What secrets did Suffolk hide during the Cold War?

Control rooms such as the one at RAF Bentwaters played instrumental roles in the defence of Suffolk

Control rooms such as the one at RAF Bentwaters played instrumental roles in the defence of Suffolk and the west during the Cold War Picture: WATTISHAM STATION HERITAGE - Credit: WATTISHAM STATION HERITAGE

In an era of secrecy, during the days of the Cold War, Suffolk had something to hide – and came closer to nuclear war than most expect.

Professor John Allen played a leading role in the development of Britain's first nuclear bomb Pictu

Professor John Allen played a leading role in the development of Britain's first nuclear bomb Picture: ARCHANT

From Lakenheath to Woodbridge and Debach to Bawdsey, the county played an instrumental role in the United Kingdom - and the west's - frontline against the Warsaw Pact.

With American servicemen and women stationed across the county in bases including Mildenhall, Lakenheath and Woodbridge, Suffolk played host to fighters, bombers, missiles and bombs - as well as top secret security equipment.

Among the tightest secret sites was in Orford Ness, where between 1956 and 1972 testing was carried out to better understand the effects of nuclear weapons and their components.

Later at the site, the Americans worked on their top secret "Cobra Mist" project aimed to improve detection and tracking of aircraft, missiles and satellite launches from the enemy.

A replica of the Blue Danube nuclear bomb developed in part by Blythburgh man Professor John Allen P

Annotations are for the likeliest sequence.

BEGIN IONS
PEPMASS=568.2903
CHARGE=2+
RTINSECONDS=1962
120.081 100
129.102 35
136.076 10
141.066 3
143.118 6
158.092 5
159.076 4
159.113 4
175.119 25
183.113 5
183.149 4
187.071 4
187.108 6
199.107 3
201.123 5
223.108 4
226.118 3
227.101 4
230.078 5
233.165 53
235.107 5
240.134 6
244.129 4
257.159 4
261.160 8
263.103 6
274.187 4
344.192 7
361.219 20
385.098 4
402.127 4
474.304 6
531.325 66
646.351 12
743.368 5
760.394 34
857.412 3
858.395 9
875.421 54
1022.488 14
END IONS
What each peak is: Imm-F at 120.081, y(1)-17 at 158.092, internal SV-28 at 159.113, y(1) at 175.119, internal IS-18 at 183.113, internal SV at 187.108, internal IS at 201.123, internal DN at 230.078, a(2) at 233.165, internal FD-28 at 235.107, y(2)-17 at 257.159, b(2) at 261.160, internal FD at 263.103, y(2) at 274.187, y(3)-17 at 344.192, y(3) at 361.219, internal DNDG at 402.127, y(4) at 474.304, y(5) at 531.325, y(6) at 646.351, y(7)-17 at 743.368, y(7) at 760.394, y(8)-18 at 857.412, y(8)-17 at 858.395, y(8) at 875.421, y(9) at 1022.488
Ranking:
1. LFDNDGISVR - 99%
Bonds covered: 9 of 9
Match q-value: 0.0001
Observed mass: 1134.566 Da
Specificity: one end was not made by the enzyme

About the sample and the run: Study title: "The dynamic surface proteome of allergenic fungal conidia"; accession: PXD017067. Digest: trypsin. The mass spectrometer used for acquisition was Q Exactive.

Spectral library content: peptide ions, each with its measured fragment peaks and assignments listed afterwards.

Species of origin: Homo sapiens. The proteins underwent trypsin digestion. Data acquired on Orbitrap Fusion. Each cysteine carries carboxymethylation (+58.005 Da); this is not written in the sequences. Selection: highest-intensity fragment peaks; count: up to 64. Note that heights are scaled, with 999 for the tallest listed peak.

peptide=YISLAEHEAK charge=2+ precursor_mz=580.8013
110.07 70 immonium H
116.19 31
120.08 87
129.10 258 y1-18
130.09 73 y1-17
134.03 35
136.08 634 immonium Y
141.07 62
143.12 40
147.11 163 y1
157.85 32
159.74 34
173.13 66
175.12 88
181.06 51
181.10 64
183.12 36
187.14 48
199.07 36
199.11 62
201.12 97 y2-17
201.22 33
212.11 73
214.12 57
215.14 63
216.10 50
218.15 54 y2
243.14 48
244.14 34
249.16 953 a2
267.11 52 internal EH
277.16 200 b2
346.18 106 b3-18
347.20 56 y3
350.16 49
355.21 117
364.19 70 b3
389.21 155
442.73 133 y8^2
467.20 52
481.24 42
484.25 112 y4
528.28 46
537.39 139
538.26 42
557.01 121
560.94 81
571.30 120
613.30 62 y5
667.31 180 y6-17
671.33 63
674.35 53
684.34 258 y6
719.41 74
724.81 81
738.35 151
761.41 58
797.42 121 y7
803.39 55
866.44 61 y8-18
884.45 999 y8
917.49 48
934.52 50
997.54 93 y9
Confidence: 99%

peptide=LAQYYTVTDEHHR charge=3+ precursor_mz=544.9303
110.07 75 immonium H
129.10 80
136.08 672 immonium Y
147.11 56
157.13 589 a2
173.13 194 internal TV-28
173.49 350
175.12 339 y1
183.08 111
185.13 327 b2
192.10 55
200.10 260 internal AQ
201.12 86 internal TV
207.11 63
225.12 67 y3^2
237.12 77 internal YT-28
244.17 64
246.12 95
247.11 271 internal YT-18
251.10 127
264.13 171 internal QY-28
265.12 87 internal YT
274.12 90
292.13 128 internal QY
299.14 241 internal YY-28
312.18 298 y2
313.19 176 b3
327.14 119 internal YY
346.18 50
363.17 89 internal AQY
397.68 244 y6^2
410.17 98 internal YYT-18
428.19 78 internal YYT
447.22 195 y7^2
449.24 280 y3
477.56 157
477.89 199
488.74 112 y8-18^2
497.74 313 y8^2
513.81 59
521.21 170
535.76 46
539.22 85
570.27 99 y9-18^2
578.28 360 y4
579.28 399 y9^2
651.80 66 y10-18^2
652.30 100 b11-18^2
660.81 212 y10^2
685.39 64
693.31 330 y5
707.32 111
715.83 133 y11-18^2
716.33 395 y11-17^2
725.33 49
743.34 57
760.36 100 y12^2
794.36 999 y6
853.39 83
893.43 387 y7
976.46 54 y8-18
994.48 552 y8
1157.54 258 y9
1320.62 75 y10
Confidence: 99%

A replica of the Blue Danube nuclear bomb developed in part by Blythburgh man Professor John Allen Picture: WATTISHAM STATION HERITAGE - Credit: WATTISHAM STATION HERITAGE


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Elsewhere, RAF Barnham, near Thetford, was built to store and maintain nuclear bombs - such as the Blue Danube, Britain's first nuclear weapon. A replica is still on display at the base today.

Its developer, Prof. John Allen of Blythburgh, recently passed away.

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A previous book written by historian Dan Sharp showed much of the county - including Ipswich, Bury St Edmunds and Felixstowe, were in the blast radius for Soviet attacks on military bases.

Now, that history has been told in the latest DVD by the museum at Wattisham Airfield, which is set to be displayed at a new exhibition next year.

The volunteer museum hopes the DVD - which includes an interview with Prof. Allen - will be used in local schools to educate children on Suffolk's secret history.

Museum curator Maggie Aggiss said: "There was so much more going on behind the scenes and under the ground that people didn't know about - they would have been terrified if they did.

"We were actually on the brink of nuclear war over three times more than people think - and Suffolk played a role in that."

Ms Aggiss said those who wish to learn more about the region's history during the era can visit the museum by booking a visit online, or buy the DVD on their website.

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